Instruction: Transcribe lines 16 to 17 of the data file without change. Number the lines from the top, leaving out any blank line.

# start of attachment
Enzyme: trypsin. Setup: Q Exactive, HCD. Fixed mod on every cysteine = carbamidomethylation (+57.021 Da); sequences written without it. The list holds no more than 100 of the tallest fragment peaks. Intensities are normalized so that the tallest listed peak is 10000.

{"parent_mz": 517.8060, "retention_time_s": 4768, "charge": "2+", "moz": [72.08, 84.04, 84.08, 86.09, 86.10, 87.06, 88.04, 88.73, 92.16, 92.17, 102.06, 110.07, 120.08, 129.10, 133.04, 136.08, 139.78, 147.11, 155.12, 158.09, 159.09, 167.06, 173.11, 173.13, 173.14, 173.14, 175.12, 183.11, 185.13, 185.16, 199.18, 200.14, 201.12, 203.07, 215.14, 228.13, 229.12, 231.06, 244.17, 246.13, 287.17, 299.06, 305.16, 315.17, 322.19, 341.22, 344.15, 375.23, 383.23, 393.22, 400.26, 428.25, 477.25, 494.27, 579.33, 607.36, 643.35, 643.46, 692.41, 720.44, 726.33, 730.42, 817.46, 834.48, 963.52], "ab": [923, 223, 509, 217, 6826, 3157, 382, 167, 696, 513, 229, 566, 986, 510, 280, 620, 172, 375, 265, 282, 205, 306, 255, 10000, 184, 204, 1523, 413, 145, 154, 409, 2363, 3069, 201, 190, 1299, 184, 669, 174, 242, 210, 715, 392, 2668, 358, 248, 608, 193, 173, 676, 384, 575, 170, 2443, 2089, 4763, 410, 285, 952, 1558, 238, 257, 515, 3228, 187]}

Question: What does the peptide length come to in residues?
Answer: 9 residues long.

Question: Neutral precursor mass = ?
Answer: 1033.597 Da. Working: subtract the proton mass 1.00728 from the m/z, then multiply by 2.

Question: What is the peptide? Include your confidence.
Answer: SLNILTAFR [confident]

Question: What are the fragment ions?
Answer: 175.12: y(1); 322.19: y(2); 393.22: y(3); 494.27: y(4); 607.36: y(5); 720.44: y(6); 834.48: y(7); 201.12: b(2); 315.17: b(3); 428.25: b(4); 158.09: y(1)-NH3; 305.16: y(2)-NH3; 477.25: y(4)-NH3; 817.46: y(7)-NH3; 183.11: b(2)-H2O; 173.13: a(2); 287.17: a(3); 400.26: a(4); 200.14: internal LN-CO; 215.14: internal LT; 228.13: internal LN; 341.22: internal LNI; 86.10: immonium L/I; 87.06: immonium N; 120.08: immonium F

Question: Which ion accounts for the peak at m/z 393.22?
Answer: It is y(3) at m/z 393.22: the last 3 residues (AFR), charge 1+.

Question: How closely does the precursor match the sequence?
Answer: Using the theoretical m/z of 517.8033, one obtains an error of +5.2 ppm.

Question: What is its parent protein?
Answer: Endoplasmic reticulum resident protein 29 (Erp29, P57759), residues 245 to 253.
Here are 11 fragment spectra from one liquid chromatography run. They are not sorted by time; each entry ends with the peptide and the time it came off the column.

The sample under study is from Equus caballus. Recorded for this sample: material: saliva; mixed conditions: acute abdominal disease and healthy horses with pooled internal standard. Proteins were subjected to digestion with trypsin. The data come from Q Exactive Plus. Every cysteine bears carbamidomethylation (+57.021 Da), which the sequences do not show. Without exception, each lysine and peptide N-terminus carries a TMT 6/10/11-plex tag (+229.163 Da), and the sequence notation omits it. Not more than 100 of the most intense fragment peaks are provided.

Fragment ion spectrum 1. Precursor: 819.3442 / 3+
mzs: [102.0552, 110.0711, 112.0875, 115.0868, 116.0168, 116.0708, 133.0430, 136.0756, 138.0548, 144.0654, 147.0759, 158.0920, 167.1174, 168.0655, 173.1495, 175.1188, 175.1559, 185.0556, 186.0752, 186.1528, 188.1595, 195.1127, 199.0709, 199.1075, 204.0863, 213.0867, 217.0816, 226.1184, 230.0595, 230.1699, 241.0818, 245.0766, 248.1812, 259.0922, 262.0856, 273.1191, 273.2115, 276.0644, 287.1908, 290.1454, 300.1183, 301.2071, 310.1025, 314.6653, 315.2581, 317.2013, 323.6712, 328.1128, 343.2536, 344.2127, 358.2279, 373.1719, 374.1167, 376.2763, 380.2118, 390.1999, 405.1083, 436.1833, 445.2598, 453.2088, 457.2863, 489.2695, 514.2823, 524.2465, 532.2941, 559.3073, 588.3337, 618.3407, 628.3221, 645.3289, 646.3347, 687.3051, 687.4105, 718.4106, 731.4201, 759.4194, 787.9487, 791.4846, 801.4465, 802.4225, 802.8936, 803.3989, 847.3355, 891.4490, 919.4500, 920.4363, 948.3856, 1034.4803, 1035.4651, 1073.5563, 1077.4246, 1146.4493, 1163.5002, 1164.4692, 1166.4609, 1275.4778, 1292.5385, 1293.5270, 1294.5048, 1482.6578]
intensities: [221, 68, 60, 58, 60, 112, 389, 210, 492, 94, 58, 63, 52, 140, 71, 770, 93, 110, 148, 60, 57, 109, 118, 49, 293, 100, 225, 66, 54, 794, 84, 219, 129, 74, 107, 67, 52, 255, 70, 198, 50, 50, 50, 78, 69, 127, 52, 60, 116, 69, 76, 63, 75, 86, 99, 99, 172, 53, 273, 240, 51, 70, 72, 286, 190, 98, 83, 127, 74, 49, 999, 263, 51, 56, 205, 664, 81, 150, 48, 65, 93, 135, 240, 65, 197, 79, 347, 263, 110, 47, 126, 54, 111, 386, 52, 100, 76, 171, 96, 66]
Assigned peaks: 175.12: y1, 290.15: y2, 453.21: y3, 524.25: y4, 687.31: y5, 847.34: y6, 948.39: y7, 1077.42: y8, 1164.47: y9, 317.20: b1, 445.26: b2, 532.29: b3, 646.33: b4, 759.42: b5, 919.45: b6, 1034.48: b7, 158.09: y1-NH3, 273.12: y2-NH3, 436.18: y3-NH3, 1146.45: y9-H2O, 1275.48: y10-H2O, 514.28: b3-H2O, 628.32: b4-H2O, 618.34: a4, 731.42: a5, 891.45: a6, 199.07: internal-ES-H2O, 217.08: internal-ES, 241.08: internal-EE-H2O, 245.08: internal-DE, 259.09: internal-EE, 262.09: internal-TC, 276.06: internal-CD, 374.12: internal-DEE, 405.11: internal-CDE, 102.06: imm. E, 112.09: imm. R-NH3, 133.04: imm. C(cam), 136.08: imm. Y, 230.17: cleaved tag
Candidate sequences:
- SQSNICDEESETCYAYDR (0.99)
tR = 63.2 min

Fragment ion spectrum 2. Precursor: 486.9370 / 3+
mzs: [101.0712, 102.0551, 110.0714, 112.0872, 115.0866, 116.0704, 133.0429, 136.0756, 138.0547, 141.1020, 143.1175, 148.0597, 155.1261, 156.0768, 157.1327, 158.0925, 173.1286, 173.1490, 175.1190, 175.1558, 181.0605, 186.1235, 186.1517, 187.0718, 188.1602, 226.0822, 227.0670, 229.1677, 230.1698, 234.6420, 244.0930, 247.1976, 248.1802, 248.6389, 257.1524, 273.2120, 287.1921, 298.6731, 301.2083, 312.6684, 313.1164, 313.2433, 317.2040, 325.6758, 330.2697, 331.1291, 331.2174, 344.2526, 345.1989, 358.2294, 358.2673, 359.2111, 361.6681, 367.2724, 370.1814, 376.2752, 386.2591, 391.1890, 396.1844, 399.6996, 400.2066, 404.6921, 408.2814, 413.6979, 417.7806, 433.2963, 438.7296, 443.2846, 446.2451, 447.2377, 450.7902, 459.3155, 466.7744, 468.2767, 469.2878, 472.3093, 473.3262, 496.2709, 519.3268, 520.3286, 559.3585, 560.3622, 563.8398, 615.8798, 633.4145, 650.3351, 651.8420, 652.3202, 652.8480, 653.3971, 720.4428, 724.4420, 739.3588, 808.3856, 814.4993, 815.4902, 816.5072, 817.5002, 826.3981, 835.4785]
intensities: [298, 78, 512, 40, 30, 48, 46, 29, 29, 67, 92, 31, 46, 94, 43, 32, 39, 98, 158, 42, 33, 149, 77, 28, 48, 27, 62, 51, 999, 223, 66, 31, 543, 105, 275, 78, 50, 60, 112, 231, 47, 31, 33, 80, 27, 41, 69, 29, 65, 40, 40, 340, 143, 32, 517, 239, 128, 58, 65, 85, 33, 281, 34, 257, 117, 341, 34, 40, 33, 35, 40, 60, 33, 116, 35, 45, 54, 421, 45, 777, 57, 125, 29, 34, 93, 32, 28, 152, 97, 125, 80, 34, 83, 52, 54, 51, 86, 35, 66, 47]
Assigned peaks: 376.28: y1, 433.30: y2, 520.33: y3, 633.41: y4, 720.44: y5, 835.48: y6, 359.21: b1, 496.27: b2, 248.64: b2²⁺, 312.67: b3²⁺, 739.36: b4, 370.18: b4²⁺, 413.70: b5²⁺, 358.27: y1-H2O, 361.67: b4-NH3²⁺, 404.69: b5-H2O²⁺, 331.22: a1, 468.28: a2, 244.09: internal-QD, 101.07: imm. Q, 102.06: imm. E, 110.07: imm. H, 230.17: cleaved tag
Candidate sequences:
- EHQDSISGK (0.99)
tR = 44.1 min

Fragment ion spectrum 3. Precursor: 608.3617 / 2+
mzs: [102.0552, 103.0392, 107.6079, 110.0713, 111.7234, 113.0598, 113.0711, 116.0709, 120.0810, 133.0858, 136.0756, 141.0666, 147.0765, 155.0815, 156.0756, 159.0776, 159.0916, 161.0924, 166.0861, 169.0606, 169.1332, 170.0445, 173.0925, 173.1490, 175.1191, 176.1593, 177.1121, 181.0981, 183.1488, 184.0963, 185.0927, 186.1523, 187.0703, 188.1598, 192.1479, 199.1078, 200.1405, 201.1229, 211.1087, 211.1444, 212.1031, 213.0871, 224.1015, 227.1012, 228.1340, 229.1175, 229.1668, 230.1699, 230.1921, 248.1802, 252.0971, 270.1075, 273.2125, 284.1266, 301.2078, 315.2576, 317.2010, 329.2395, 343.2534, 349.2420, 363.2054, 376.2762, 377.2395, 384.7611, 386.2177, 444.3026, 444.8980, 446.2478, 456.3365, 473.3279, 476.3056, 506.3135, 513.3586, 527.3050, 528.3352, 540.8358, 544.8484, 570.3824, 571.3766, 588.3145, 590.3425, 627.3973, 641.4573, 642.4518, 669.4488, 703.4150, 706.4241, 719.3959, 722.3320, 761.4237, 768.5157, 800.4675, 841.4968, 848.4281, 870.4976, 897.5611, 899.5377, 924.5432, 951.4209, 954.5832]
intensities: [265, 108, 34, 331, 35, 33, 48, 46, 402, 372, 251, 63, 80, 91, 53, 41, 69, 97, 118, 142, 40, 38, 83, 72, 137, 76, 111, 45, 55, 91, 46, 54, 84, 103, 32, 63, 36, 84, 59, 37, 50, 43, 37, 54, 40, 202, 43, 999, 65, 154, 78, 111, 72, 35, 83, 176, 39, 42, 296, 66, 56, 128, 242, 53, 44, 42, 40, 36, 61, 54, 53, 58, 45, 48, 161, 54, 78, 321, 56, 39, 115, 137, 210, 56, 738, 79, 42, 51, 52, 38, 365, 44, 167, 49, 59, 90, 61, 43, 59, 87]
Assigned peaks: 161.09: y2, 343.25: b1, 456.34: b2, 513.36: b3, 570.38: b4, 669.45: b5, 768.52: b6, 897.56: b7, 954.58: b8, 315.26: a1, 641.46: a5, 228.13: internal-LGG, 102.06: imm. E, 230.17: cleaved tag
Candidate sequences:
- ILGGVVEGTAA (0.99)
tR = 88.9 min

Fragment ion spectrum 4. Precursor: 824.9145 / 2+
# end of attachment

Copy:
Answer: Endoplasmic reticulum resident protein 29 (Erp29, P57759), residues 245 to 253.
Here are 11 fragment spectra from one liquid chromatography run. They are not sorted by time; each entry ends with the peptide and the time it came off the column.